where and are the Fourier transformed unpolarized and Sivers TMD PDFs respectively, and is a Fourier transformed fragmentation function. We have used the kinematic variables , , , , and and assume , . The sum runs over quark flavors and is the corresponding electric charge of the quark. In contrast to the tree-level equation [8, 14], we include here an explicit soft factor (in Fourier space) and a scale dependent hard part , as in reference [11, 12]. For brevity we suppress the dependencies on a renormalization scale and on rapidity cutoff parameters (e.g., , , in [11, 12, 14]).

It is now clear that the cross section Eq. (1.0) is a multipole series, and that projection on Fourier modes in polar coordinates , will give access to the right hand sides of Eqs. (1.0) and (1.0). Calculating the weighted asymmetry Eq. (1) with weights and thus yields

(1.0) |

Due to the “deconvolution” of the structure functions in the weighted asymmetries, and universality of the soft factor, cancels in the numerator and the denominator.

Further, note that enters the weights and as a free parameter that we can scan over a whole range in order to compare the transverse momentum dependence of the distributions in the numerator and denominator relative to each other (in Fourier space). At the operator level, controls the space-like transverse distance between quark fields in the correlation functions we measure. The Bessel-weighted asymmetries are a natural extension of conventional weighted asymmetries [6, 7] with weights proportional to powers of . Indeed, in the limit , Eq. (1.0) results in the often encountered special case for the SIDIS cross section

(1.0) |

where formally , , and are

(1.0) |

However we caution that these moments are not well-defined without some regularization. It is therefore safer to study Bessel-weighted asymmetries at finite , where the Bessel functions suppress contributions from large transverse momenta. Without further regularization, the integrals defining the moments and are ill-defined due to the asymptotic behavior , at large (see [23]).

### 1.2 Cancellation of soft factor at the level of matrix elements

In a similar manner to the discussion above, we now consider the soft factor cancellation in the average transverse momentum shift of unpolarized quarks in a transversely polarized nucleon for a given longitudinal momentum fraction [24] defined by a ratio of the -weighted correlator [5]

(1.0) |

where and are the moments defined in Eq. (1.0). Obviously, the average transverse momentum shift is very similar in structure to the weighted asymmetry Eq. (1.0). While the weighted asymmetries are accessible directly from the -weighted cross section, the average transverse momentum shifts are obtained from the -weighted correlator and could in principle be accessible from weighted jet SIDIS asymmetries. Therefore we generalize the above quantity, weighting with Bessel functions of . In particular, we replace

(1.0) |

where for the choice in Eq. (1.0). The Bessel-weighted analog of Eq. (1.0) is thus

(1.0) | |||||

where the correlator is given in [25]. Again, the soft factors cancel where the independence of the soft factor on is crucial [14]. Further, weighting with Bessel functions at various lengths thus allows us to map out, e.g., ratios of Fourier-transformed TMDs [14]. In the limit , we recover Eq. (1.0), , which we have thus shown to be formally free of any soft factor contribution. Again we caution that the expressions at are ill-defined without an additional regularization. Finally we note that the study of the ratio Eq. (1.0) in lattice QCD gives direct numerical evidence that non-zero -odd TMDs are a consequence of the first principles of QCD [25].

### 1.3 Conclusions

Rewriting the SIDIS cross-section in coordinate space displays the important feature that structure functions become simple products of Fourier transformed TMD PDFs and FFs, or derivatives thereof. The angular structure of the cross section naturally suggests weighting with Bessel functions in order to project out these Fourier-Bessel transformed distributions, which serve as well-defined replacements of the transverse moments entering conventional weighted asymmetries. In addition, Bessel-weighted asymmetries provide a unique opportunity to study nucleon structure in a model independent way due to the absence of the soft factor which cancels from these observables. This cancellation is based on the fact that the soft factor is flavor blind in hard processes, and it depends only on and the rapidity cutoff parameter [11, 12]. Moreover, evolution equations for the distributions are typically calculated in terms of the (derivatives of) Fourier transformed TMD PDFs and FFs. As a result, the study of the scale dependence of Bessel-weighted asymmetries should prove more straightforward [26, 27, 28]. Thus, we propose Bessel-weighted asymmetries as clean observables to study the scale dependence of TMD PDFs and FFs.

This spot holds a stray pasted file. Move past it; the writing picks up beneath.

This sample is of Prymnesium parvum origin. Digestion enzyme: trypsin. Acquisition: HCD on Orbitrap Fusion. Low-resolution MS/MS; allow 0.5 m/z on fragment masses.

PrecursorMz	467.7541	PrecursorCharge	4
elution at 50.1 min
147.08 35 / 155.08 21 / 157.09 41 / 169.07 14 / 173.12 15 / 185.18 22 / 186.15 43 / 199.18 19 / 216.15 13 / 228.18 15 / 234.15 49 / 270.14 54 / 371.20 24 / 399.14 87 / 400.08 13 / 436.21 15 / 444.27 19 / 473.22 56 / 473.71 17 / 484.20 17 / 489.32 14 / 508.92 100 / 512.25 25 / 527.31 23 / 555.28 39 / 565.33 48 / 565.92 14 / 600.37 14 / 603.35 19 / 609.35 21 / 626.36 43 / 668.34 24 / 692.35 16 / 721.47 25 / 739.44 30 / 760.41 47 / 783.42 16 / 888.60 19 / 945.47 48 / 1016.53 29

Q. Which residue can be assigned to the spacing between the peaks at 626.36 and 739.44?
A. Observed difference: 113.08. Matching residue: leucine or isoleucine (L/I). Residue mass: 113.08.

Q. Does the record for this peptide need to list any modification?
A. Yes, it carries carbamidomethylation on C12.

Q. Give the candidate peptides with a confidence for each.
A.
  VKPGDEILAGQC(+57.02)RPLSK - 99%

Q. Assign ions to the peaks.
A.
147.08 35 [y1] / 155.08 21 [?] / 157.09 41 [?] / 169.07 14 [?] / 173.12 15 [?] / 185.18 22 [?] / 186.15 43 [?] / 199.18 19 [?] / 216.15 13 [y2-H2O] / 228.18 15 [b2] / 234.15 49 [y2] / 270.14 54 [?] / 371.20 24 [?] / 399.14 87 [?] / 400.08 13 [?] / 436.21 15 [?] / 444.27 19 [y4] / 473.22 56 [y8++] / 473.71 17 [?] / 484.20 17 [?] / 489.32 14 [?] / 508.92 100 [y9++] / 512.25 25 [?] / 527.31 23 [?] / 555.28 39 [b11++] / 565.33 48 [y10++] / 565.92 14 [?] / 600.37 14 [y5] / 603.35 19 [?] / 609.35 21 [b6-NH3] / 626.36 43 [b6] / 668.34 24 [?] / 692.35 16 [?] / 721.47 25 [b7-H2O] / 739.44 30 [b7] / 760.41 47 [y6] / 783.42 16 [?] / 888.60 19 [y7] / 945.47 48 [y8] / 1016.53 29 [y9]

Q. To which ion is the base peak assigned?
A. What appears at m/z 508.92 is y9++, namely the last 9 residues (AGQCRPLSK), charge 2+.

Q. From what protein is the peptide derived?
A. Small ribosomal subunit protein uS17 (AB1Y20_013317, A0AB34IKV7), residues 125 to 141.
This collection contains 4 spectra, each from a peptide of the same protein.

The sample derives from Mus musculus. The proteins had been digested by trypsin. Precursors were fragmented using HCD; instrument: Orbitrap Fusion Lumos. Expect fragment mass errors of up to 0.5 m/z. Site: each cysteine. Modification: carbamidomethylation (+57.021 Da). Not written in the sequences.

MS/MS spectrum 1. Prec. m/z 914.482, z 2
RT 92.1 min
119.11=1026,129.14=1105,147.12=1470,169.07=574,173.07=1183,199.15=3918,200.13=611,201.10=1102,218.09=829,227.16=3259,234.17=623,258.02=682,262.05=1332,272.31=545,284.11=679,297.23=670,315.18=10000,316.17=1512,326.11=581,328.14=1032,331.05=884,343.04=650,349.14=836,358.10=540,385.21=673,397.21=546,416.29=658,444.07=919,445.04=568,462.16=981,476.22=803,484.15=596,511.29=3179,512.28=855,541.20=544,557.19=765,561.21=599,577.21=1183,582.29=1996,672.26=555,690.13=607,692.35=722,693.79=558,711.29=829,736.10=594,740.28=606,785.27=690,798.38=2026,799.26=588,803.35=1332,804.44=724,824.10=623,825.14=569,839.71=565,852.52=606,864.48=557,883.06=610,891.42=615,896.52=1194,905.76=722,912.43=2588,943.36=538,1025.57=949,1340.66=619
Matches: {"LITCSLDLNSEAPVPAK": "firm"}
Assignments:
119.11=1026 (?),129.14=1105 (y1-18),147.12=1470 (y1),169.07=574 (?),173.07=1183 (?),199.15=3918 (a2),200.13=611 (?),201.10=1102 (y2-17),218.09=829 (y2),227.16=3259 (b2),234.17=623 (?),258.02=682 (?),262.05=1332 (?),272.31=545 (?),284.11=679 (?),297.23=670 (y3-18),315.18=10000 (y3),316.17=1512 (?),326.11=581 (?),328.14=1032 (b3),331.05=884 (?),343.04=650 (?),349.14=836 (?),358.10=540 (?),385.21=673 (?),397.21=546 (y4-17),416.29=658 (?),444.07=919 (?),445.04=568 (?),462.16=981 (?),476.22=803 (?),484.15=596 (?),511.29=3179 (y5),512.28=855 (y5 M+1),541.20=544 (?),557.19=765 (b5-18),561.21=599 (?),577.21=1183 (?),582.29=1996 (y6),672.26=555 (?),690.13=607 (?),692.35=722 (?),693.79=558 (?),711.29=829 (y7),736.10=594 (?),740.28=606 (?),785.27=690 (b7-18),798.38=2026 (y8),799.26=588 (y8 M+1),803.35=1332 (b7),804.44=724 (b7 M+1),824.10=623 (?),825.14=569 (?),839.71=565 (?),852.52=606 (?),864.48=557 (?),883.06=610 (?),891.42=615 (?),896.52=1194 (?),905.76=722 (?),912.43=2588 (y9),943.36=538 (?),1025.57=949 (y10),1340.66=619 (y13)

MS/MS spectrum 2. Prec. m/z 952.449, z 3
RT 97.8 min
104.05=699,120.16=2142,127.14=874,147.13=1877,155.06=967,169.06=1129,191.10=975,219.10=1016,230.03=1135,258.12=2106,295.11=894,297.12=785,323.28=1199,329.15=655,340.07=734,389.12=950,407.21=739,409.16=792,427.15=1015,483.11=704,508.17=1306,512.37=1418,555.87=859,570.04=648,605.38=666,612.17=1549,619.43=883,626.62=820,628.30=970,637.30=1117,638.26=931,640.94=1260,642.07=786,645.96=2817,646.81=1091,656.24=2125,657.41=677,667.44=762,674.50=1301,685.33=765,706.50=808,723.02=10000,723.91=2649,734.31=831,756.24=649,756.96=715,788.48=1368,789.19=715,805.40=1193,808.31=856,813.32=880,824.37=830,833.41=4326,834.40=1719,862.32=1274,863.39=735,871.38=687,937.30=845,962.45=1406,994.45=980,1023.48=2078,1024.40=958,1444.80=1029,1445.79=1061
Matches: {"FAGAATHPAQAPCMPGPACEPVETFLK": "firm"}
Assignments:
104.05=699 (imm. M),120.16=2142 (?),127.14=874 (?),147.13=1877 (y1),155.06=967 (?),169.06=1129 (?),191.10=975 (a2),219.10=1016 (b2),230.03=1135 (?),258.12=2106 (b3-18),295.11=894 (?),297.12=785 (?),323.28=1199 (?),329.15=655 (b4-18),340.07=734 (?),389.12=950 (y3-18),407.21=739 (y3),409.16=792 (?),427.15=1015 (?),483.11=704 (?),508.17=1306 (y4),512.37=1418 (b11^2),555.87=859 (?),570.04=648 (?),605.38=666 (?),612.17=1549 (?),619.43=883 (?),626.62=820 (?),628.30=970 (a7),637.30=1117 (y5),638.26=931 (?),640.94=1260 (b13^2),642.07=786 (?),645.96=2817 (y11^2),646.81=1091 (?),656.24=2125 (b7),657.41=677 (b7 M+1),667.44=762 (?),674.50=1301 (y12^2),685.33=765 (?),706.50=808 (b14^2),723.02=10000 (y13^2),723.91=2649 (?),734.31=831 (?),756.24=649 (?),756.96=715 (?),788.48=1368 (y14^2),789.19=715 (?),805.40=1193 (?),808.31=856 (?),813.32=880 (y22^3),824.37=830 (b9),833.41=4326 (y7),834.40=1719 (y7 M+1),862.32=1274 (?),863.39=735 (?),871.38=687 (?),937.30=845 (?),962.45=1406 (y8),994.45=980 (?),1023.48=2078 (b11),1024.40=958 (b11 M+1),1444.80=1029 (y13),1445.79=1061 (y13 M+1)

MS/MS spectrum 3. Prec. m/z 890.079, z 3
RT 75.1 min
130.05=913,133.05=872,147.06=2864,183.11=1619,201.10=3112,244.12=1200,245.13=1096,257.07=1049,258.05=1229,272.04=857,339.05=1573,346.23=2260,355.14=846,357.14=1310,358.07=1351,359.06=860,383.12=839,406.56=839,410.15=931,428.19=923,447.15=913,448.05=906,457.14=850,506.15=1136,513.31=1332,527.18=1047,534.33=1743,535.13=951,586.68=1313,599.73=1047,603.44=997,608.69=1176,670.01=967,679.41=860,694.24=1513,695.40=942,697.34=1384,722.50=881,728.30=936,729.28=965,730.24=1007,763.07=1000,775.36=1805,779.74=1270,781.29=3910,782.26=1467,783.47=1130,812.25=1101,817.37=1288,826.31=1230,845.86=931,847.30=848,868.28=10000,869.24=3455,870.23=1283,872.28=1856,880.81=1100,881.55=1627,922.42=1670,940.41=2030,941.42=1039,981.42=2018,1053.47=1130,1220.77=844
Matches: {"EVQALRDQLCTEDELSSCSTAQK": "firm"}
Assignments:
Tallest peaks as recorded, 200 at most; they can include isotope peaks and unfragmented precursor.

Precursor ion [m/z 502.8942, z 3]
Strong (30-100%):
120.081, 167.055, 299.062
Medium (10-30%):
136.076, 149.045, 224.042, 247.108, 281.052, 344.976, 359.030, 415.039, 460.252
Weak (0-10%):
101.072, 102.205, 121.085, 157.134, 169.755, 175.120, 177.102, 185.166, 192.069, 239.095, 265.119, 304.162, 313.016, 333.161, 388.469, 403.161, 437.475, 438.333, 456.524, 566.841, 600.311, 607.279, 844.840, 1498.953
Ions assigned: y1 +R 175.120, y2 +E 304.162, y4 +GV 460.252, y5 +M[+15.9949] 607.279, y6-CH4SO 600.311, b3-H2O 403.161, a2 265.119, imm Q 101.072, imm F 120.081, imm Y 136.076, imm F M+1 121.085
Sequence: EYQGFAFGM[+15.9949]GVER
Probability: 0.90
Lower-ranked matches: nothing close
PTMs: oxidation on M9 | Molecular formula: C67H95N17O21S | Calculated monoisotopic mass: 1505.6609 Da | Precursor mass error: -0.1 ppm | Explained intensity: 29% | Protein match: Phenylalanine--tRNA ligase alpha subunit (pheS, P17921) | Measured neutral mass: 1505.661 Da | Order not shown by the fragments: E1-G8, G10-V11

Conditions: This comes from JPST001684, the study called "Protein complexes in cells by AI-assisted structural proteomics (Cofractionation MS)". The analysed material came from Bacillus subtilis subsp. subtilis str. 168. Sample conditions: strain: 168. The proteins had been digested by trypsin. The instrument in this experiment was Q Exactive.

## References

- [1] J. P. Ralston and D. E. Soper, Nucl. Phys. B152, 109 (1979).
- [2] D. W. Sivers, Phys. Rev. D41, 83 (1990).
- [3] J. C. Collins, Nucl. Phys. B396, 161 (1993), hep-ph/9208213.
- [4] A. Kotzinian, Nucl. Phys. B441, 234 (1995), hep-ph/9412283.
- [5] P. J. Mulders and R. D. Tangerman, Nucl. Phys. B461, 197 (1996), hep-ph/9510301.
- [6] A. M. Kotzinian and P. J. Mulders, Phys. Lett. B406, 373 (1997), hep-ph/9701330.
- [7] D. Boer and P. J. Mulders, Phys. Rev. D57, 5780 (1998), hep-ph/9711485.
- [8] A. Bacchetta et al., JHEP 02, 093 (2007), hep-ph/0611265.
- [9] J. C. Collins and D. E. Soper, Nucl. Phys. B194, 445 (1982).
- [10] J. C. Collins, D. E. Soper, and G. Sterman, Nucl. Phys. B250, 199 (1985).
- [11] X.-d. Ji, J.-P. Ma, and F. Yuan, Phys. Lett. B597, 299 (2004), hep-ph/0405085.
- [12] X.-d. Ji, J.-p. Ma, and F. Yuan, Phys. Rev. D71, 034005 (2005), hep-ph/0404183.
- [13] J. C. Collins, Foundations of Perturbative QCD (Cambridge University Press, 2011).
- [14] D. Boer, L. Gamberg, B. Musch, and A. Prokudin, JHEP 10, 21 (2011), 1107.5294.
- [15] A. Kotzinian and P. Mulders, Phys.Rev. D54, 1229 (1996), hep-ph/9511420.
- [16] J. C. Collins and F. Hautmann, Phys. Lett. B472, 129 (2000), hep-ph/9908467.
- [17] J. C. Collins and A. Metz, Phys. Rev. Lett. 93, 252001 (2004), hep-ph/0408249.
- [18] S. Aybat and T. C. Rogers, Phys.Rev. D83, 114042 (2011), 1101.5057.
- [19] M. Anselmino et al., Phys. Rev. D71, 074006 (2005), hep-ph/0501196.
- [20] J. C. Collins et al., Phys. Rev. D73, 014021 (2006), hep-ph/0509076.
- [21] M. Anselmino et al., Phys. Rev. D75, 054032 (2007), hep-ph/0701006.
- [22] M. Anselmino et al., Eur.Phys.J. A39, 89 (2009), 0805.2677.
- [23] A. Bacchetta, D. Boer, M. Diehl, and P. J. Mulders, JHEP 08, 023 (2008), 0803.0227.
- [24] M. Burkardt, Nucl. Phys. A735, 185 (2004), hep-ph/0302144.
- [25] B. U. Musch, P. Hägler, J. W. Negele, and A. Schäfer, Phys. Rev. D83, 094507 (2011), 1011.1213.
- [26] Z.-B. Kang, B.-W. Xiao, and F. Yuan, Phys.Rev.Lett. 107, 152002 (2011), 1106.0266.
- [27] S. M. Aybat, J. C. Collins, J.-W. Qiu, and T. C. Rogers, Phys.Rev. D85, 034043 (2012), 1110.6428.
- [28] Z.-B. Kang and A. Prokudin, Phys.Rev. D85, 074008 (2012), 1201.5427.